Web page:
Eventually, Richard recognizes his attraction to Emmeline. She ventures to the forbidden side of the island and sees the altar. Associating the blood with Christ's crucifixion, she concludes that the altar is God and tries to persuade Richard to go to the other side of the island to pray with her. Richard is shocked at the idea of breaking the law and they argue. When Richard tries to initiate sexual contact with Emmeline, she rebuffs him. He hides from her and masturbates.

When a ship appears for the first time in years, Emmeline does not light the signal fire and the ship passes by without noticing them. When Richard confronts Emmeline about her failure, she asserts to his angry disbelief that the island is now their home and that they should remain there. Emmeline also reveals that she knows about Richard's masturbation and threatens to tell her Uncle Arthur about this. They fight and she throws a coconut at him, hitting him in the head by chance. Richard angrily slaps her and kicks her out of their shelter.

Emmeline steps on a venomous stonefish. Weak from the poison, she pleads with Richard to "take [her] to God". Richard carries her across the island and places her on the altar. Emmeline recovers and they swim naked in the lagoon. Noticing their bodies' reactions, they discover sexual intercourse and become lovers. Neither recognizes what is happening when Emmeline becomes pregnant, and they are stunned to feel the baby move inside her abdomen, assuming her stomach is causing the movements.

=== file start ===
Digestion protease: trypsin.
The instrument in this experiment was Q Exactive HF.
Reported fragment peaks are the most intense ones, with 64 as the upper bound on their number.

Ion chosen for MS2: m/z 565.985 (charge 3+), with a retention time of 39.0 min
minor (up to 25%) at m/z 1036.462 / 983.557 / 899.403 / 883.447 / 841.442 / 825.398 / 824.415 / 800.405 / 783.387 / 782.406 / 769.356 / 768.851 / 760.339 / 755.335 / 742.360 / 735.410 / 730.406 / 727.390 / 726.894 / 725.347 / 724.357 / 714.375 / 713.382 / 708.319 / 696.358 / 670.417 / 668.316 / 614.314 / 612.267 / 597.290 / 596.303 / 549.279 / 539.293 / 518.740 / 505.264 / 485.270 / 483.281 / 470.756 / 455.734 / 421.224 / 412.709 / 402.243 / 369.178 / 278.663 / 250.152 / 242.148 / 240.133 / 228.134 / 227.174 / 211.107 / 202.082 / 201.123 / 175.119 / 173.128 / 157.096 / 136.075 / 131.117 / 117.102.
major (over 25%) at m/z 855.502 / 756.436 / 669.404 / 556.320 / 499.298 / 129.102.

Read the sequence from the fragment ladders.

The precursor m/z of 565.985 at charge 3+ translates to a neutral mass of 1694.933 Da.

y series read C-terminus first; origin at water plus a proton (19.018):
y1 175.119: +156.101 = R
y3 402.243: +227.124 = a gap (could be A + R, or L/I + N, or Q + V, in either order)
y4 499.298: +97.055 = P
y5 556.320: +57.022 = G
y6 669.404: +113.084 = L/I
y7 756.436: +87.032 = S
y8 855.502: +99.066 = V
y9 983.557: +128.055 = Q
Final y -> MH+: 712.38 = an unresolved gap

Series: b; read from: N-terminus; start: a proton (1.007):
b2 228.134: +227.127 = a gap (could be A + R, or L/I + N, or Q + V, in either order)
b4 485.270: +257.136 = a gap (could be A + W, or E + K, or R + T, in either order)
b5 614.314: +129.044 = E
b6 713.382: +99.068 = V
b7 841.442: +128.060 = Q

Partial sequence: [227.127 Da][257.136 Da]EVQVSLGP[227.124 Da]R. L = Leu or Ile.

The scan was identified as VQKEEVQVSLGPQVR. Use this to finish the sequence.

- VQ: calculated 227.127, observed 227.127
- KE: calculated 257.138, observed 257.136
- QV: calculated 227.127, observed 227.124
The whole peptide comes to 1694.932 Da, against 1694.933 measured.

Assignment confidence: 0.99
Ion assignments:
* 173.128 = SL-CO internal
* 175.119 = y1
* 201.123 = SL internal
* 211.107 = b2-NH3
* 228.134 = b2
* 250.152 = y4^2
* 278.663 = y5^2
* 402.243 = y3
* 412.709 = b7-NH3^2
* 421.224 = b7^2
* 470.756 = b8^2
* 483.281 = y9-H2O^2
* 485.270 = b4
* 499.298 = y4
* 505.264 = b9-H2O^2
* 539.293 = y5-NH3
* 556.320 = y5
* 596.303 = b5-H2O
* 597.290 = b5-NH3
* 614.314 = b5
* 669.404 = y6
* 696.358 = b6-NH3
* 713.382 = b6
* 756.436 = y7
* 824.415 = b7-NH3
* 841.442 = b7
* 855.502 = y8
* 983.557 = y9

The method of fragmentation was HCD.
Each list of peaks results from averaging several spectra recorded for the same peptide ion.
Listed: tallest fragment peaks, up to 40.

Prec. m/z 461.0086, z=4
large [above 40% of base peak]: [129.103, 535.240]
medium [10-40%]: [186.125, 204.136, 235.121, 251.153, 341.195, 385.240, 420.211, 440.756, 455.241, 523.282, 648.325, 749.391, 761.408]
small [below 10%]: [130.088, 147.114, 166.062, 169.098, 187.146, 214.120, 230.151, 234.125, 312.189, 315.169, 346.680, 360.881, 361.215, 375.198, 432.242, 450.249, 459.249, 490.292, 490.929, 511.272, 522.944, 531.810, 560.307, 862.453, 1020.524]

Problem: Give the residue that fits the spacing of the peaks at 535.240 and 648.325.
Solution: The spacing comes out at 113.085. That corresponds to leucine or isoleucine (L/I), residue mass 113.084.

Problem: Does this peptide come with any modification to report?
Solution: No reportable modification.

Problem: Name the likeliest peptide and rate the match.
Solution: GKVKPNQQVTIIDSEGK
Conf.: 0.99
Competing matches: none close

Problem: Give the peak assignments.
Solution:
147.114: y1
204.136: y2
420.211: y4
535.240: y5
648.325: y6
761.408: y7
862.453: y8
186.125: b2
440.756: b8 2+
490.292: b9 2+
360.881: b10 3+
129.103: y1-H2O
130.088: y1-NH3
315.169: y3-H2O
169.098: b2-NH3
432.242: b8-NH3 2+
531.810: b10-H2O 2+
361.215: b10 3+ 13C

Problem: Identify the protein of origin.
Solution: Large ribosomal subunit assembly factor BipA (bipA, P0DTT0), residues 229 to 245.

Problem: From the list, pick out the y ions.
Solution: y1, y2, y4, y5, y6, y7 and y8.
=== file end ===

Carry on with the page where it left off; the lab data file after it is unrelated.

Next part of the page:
Months later, Richard observes indigenous people performing a human sacrifice in front of the statue. He becomes frightened and runs away to find Emmeline, whom he finds in labor. Emmeline gives birth to a baby boy, whom they name Paddy.

A ship led by Richard's father, Arthur, approaches the island and sees the family playing on the shore. Content with their lives, Richard and Emmeline walk away instead of signaling for help. Arthur assumes the mud-covered couple are not Richard and Emmeline.

Visiting their original homesite, Richard searches for bananas while Paddy, unnoticed, brings a branch of the scarlet berries into the boat with Emmeline. Paddy tosses an oar out of the boat as it drifts from the shore. Richard swims after them followed closely by a shark. Emmeline throws the other oar at the shark, striking it and giving Richard time to get into the boat. The boat drifts oarless out to sea.

After drifting for days, Richard and Emmeline wake up to find Paddy eating the scarlet berries. Hopeless, Richard and Emmeline eat the berries as well, and lie down to await death. Some hours later, Arthur's ship finds them. Arthur asks, "Are they dead?" The officer assures him, "No, sir. They're asleep."

Cast

Production